Kudos to protesting players. Part of being role model is standing up for important causes. Trump doesn’t get it

The hundreds of professional football players who protested during the singing of the national anthem at football games this week were making three messages:

  1. The original meaning of Colin Kaepernick’s lonely protest in favor of social justice: that the flag also stands for the continued oppression of minorities.
  2. In protest against Donald’s Trump’s racist, anti-immigrant, sexist and autocratic statements and actions.
  3. A reminder to the NFL that no team has yet to give Kaeperick a tryout this year.

While all three messages are consistent with American ideals, the later also resonates with the free market ideology that the ruling elite believes and tells us goes hand in hand with democracy and personal freedom. The market is not supposed to discriminate. The market is supposed to reward the best. For all we know, Kaepernick is washed up from all the beatings his injury-prone body has taken. On the other hand, I understand that while on the field last year, the guy threw 16 touchdowns and 4 interceptions. Those are great numbers for a starter, and for a back-up, they are incredible. He definitely has the pedigree and recent performance to deserve a try-out.

That’s the level playing field that sports is supposed to be about. Athletes are taught that during the game they are not supposed to care about what happens off the field: your teammate is your teammate and the best guy plays the position. The only thing that matters is who can throw and catch the ball the best, run the best, tackle the best, coordinate with other players the best. Who is the fastest, strongest, quickest, most accurate. The level playing field—a myth in the real world—operates most effectively in the fantasy world that is professional sports. If businesses and executives so often use sports metaphors, it’s because they would like us to think that the virtues of sports—hard work, the level playing field, team spirit and practice—rule in the real world. Of course, the hard-working poor and middle class of the past forty years might disagree. So would the owner of the company that lost that first big contract to the inferior technology Microsoft offered because the loser’s mother wasn’t on the board of IBM.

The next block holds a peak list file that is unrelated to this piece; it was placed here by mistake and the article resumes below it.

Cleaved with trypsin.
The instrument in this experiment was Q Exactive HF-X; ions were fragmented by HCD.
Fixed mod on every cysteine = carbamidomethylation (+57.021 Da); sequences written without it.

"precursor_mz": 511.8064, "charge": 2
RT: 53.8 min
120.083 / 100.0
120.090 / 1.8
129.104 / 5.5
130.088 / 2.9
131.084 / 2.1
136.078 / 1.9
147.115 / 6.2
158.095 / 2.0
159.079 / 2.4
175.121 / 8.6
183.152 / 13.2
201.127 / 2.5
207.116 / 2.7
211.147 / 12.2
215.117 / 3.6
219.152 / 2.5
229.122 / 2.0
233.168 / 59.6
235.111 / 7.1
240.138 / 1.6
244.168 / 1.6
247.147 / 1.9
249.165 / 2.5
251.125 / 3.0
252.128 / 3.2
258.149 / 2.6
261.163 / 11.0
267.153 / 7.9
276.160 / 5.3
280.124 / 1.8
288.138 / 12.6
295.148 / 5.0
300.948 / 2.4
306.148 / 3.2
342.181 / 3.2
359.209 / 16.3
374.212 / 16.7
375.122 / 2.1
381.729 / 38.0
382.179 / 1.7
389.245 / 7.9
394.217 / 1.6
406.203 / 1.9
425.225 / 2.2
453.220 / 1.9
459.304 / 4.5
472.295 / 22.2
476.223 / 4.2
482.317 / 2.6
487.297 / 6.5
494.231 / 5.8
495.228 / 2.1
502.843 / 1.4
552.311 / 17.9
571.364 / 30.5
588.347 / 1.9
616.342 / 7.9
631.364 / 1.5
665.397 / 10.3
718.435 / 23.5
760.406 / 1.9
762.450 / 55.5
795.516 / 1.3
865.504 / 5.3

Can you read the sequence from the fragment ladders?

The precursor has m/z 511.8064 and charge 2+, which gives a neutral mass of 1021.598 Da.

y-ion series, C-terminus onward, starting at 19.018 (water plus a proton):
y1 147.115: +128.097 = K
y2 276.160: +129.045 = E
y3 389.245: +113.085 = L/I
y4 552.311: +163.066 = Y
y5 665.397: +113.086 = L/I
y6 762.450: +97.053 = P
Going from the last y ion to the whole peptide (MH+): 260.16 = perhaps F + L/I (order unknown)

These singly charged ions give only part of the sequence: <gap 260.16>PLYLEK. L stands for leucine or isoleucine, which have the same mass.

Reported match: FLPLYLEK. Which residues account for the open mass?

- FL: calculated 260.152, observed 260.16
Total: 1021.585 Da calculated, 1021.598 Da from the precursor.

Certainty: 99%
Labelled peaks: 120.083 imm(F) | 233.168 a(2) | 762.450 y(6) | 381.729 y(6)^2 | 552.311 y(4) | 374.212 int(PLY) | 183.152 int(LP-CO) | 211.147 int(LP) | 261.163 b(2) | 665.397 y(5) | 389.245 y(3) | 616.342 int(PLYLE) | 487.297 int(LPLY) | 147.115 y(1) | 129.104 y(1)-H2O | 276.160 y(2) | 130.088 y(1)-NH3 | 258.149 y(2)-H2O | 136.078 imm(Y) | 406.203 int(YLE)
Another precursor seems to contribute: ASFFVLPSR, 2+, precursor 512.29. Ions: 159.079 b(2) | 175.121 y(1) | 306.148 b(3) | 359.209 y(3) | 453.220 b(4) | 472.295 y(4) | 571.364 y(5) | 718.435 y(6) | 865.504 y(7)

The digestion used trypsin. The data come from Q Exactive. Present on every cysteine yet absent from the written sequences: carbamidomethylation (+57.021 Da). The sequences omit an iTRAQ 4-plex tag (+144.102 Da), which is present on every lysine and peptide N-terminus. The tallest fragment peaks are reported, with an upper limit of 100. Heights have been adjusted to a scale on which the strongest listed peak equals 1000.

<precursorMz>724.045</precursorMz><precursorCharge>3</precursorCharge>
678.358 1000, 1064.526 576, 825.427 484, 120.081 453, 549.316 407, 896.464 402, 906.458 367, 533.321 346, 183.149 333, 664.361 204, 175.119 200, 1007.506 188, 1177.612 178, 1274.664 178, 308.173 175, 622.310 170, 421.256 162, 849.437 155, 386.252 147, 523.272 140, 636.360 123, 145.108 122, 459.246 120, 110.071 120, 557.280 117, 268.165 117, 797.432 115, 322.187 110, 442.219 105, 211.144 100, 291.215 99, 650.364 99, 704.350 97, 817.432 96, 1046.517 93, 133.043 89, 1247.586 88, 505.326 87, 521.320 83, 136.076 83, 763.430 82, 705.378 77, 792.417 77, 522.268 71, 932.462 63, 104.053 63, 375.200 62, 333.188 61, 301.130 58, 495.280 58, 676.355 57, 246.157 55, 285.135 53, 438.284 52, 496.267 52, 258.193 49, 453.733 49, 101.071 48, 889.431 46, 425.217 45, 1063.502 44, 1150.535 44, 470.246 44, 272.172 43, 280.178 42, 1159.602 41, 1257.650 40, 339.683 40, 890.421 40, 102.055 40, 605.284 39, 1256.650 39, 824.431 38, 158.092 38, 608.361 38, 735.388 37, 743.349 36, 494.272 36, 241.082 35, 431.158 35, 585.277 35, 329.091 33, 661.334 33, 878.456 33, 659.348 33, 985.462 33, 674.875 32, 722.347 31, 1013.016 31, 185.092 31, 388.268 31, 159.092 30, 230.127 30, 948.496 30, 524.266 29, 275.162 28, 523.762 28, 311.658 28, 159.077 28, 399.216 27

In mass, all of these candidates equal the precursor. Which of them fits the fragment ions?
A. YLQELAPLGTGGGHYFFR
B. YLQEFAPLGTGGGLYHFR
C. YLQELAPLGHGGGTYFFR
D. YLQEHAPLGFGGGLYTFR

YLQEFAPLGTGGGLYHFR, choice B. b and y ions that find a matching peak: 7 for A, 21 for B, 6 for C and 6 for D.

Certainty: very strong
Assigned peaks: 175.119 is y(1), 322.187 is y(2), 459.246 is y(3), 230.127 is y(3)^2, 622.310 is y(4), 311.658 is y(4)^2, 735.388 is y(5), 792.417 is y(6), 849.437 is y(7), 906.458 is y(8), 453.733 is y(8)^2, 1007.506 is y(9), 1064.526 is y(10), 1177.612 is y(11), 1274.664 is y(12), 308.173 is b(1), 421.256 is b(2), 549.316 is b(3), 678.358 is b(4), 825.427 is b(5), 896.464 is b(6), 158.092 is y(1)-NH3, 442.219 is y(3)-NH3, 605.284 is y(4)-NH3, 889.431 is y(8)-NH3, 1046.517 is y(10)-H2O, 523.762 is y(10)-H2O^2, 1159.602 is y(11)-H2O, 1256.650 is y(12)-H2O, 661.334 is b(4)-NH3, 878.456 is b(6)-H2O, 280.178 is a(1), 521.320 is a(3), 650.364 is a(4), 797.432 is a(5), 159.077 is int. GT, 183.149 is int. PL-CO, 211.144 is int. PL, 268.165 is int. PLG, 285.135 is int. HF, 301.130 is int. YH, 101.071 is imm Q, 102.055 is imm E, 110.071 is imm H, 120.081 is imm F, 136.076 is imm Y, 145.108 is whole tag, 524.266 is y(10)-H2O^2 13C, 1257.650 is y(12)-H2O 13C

What’s interesting about the message to Trump is that Trump has taken a traditional management position, but in such an overtly racist way that management can’t agree with him without risking alienating the players. Trump and the other White Housers who have commented essentially are saying that the athletes should shut up and do their job. Yes-suh and No-suh, yes’m and no’m. I don’t agree with that idea. We demand that professional athletes be role models, and part of being a role model is speaking your mind when you see injustice and lending your trusted and recognized voice to important causes. On the other hand, management asking an athlete to remain silent is not inherently racist, only un-American. Trump makes it racist by exclusively going after minority players. He makes it racist by going after a player whose so-called transgression was to protest racism. He makes it racist by his use of language and code words. In the case of the entirely inappropriate “son of a bitch” quote, Trump also demonstrates his total lack of understanding of the sports world. I have heard “son of a bitch” and SOB used by an athlete or coach innumerable times about whites, blacks, Hispanics and even a Chinese left fielder, but only in admiration of an opponent, as in “that sumabitch hit my best fast curve ball.” Management never wants to run its own sons of bitches off the playing field, just the other guy’s!

My own personal view is that the main purpose of singing the “Star Spangled Banner,” a war song from the early 19th century, at sporting events is to give people something to protest. At heart, it is a jingoistic and war-mongering custom meant to brainwash patriotism into us. Until Kaepernick, I had long advocated ending the singing of this musical monstrosity before games. Until 2001, I would sit with my hat on during the pseudo ceremony. Now I just stand there, hands at my side, and look at my feet silently, afraid to enrage another fan. But I’m fantasizing a scenario in which athletes engage in more and more elaborate protests during the singing of the national anthem, dividing the country and affecting attendance. People in the stands start to participate, too, maybe by not singing. Rather than keep the controversy alive, one team will experiment with no having the anthem, maybe replacing it by rotating the singing of uplifting sectarian songs such as “Imagine” and “If I Had a Hammer.” After an initial wave of protest against ending the anthem, maybe things will settle down and more teams will end the practice. The announcer will merely cry out “play ball” and the game will begin…

But the television blare of the national anthem before the Yankee game jerks me awake from my day dream of an anthemless sporting world. Uh, oh. The game is about to start. Where’re my grapes? I suddenly realize that the real function of singing the national anthem is to give the folks at home an extended break to go to the bathroom and get a snack and drink.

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